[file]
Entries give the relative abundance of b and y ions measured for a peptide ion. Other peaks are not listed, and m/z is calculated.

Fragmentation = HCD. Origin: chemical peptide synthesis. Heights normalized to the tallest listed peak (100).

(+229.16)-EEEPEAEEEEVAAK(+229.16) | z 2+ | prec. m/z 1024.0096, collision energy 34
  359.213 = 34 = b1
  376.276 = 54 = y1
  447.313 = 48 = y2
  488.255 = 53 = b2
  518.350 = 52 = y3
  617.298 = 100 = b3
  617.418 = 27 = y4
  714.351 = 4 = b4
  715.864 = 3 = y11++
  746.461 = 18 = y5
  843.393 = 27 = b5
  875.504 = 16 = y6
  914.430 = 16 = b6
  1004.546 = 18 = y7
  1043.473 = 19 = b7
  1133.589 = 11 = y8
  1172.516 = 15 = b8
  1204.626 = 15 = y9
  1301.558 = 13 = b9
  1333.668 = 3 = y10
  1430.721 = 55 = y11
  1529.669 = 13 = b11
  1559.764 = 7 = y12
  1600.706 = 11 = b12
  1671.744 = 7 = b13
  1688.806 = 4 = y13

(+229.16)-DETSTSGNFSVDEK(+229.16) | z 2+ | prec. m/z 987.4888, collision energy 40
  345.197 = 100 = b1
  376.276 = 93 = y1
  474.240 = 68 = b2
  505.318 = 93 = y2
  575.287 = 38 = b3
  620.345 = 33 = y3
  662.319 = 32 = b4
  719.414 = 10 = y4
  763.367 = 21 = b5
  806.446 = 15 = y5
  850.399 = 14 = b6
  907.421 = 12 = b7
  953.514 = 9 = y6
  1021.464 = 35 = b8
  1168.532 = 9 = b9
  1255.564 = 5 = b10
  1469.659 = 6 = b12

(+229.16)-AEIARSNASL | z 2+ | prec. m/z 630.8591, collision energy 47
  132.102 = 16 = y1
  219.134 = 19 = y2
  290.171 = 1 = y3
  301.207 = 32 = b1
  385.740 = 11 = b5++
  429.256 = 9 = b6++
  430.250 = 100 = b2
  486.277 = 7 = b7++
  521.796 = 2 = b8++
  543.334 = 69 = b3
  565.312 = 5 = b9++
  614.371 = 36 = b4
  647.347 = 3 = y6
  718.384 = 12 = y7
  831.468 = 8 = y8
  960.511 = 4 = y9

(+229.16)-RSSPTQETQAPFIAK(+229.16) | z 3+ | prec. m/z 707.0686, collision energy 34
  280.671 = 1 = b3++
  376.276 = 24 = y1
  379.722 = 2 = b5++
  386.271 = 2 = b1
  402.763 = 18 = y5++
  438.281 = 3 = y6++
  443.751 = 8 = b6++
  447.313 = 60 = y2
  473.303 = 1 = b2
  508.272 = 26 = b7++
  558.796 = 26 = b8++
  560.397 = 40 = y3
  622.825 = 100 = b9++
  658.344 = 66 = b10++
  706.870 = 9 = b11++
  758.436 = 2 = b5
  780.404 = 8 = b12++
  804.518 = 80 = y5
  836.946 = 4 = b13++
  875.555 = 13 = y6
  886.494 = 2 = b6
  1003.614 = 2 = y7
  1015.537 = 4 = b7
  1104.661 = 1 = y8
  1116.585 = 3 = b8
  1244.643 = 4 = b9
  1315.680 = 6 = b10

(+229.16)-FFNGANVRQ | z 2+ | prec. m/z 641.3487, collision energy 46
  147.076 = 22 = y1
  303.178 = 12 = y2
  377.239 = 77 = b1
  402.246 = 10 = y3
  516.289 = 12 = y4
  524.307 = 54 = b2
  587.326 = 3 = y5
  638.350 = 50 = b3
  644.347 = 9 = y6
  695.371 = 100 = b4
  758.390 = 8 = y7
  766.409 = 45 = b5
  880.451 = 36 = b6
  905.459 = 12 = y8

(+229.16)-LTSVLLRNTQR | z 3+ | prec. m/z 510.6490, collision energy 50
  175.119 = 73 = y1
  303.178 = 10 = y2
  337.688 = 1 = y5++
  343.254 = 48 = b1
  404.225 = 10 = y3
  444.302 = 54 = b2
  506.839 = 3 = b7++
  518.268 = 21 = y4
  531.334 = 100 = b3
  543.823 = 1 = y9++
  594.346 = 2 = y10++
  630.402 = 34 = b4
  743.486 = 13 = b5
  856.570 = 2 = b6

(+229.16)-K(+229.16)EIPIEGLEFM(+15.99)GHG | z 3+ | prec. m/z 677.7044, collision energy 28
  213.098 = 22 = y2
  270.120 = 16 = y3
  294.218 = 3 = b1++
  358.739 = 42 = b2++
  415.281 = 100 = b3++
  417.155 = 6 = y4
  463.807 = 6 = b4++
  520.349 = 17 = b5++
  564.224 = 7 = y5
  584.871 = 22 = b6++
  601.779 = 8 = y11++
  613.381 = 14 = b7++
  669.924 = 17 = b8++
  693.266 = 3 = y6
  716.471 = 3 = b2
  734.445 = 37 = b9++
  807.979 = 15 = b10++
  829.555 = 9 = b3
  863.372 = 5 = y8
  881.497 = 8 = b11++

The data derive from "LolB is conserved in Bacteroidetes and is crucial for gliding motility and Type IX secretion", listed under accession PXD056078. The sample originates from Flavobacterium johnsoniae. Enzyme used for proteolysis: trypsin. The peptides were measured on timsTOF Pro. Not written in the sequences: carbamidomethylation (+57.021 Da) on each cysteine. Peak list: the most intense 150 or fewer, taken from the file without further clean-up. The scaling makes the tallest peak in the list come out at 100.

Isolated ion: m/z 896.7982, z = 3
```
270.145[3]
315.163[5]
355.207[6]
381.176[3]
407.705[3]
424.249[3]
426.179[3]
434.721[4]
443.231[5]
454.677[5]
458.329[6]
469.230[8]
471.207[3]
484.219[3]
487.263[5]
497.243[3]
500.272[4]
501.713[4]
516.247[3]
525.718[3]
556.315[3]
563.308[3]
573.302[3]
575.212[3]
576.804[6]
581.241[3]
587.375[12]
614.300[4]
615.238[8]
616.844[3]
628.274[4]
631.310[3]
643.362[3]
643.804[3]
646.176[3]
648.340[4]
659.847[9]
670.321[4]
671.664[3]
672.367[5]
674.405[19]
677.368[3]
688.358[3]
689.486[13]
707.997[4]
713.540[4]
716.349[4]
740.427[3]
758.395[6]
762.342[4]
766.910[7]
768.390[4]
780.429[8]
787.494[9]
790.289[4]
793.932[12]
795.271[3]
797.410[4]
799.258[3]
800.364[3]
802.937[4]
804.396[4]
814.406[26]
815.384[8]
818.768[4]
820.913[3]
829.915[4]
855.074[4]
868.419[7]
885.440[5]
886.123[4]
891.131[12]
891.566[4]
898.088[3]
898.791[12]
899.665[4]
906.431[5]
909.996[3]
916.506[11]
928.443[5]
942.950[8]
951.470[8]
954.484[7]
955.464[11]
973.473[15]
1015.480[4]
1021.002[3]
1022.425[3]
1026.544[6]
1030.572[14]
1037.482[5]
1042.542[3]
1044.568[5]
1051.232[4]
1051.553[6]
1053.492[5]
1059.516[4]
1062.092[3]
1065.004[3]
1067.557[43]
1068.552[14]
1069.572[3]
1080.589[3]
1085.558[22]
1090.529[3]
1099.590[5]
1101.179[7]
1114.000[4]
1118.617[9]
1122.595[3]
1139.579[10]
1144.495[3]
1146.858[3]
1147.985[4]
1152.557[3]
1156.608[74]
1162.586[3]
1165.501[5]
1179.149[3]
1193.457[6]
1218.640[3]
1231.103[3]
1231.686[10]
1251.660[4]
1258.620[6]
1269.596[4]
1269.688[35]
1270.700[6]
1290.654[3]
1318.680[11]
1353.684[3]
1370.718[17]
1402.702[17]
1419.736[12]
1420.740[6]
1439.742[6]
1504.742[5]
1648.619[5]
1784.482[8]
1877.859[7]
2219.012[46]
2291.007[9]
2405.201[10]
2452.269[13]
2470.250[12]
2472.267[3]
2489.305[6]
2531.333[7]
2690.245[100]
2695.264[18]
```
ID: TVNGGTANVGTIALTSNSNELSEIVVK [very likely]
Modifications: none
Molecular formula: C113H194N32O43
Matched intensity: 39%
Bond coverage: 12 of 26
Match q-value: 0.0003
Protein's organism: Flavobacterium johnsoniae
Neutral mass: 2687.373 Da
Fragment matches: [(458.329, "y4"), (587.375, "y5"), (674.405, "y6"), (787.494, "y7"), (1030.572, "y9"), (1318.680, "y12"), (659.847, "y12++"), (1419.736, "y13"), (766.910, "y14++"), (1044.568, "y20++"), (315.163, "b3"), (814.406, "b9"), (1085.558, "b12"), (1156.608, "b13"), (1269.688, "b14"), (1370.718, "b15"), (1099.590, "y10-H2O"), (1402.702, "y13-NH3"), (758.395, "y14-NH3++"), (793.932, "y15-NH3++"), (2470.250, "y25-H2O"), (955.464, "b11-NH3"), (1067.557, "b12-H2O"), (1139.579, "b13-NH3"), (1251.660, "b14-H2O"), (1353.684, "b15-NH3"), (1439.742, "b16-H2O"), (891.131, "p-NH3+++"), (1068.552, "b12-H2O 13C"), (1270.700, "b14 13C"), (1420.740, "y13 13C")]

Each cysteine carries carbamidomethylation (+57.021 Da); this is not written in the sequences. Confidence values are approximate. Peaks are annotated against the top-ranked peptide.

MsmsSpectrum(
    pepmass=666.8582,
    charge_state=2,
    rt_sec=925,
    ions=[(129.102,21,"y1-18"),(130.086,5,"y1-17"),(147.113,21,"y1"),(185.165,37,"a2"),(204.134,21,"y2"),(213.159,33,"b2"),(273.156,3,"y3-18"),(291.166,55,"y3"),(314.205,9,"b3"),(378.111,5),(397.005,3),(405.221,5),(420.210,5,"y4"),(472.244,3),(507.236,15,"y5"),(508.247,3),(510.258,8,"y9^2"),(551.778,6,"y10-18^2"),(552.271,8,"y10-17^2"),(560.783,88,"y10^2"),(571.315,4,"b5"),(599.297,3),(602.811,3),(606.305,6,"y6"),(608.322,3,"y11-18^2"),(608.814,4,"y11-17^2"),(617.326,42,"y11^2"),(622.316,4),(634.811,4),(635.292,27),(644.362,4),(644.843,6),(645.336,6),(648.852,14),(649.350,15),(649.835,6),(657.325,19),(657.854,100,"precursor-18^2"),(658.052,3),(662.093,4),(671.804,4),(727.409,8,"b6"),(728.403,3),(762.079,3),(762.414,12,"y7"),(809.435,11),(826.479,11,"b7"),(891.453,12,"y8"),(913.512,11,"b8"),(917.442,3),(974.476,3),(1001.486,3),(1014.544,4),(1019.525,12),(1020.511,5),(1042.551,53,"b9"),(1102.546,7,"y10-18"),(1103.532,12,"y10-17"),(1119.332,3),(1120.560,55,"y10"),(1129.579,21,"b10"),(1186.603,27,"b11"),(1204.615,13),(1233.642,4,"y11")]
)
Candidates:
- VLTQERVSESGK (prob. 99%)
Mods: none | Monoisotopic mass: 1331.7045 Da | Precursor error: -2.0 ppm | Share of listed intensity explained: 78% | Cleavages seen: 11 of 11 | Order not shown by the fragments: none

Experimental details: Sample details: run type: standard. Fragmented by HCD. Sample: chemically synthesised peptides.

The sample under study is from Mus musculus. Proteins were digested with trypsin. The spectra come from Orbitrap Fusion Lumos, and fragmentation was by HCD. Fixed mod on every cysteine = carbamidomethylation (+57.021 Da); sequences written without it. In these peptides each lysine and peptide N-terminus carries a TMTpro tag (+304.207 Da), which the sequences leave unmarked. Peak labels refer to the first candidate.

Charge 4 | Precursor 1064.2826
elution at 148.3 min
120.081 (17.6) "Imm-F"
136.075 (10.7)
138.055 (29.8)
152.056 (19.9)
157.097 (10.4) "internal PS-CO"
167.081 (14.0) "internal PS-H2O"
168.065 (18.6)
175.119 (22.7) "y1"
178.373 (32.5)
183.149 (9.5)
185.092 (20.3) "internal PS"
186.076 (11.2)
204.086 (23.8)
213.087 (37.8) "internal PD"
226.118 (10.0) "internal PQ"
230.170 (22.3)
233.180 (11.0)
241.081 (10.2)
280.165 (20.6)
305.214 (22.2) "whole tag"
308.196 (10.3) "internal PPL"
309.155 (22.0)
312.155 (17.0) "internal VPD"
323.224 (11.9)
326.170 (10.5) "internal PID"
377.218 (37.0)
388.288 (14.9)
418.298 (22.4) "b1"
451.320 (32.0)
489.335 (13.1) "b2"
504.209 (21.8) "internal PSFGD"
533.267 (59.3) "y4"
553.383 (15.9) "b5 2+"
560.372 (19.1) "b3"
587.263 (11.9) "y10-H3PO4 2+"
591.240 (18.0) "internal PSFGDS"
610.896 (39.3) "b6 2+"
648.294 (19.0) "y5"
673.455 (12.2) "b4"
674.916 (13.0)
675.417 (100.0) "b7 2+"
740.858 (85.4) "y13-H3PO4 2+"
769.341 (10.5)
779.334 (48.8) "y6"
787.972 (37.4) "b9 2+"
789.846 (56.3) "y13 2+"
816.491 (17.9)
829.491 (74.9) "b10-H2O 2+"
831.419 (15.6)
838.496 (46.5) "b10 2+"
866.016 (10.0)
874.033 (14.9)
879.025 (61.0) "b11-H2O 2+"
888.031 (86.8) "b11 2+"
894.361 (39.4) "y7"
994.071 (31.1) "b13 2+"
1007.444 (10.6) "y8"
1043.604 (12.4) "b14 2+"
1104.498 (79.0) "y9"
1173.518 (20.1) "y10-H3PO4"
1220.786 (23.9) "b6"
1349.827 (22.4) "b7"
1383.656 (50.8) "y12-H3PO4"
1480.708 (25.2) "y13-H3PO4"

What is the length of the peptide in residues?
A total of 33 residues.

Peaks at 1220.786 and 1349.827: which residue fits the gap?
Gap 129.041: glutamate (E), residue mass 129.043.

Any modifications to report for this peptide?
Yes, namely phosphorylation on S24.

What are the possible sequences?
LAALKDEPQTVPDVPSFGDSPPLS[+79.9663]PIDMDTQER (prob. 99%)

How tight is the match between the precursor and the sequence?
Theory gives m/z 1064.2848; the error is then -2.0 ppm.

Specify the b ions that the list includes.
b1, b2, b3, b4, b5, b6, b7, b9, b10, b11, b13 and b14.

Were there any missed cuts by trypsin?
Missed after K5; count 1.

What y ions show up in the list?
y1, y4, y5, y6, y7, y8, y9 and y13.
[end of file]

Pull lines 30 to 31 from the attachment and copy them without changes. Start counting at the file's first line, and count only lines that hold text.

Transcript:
(+229.16)-DETSTSGNFSVDEK(+229.16) | z 2+ | prec. m/z 987.4888, collision energy 40
  345.197 = 100 = b1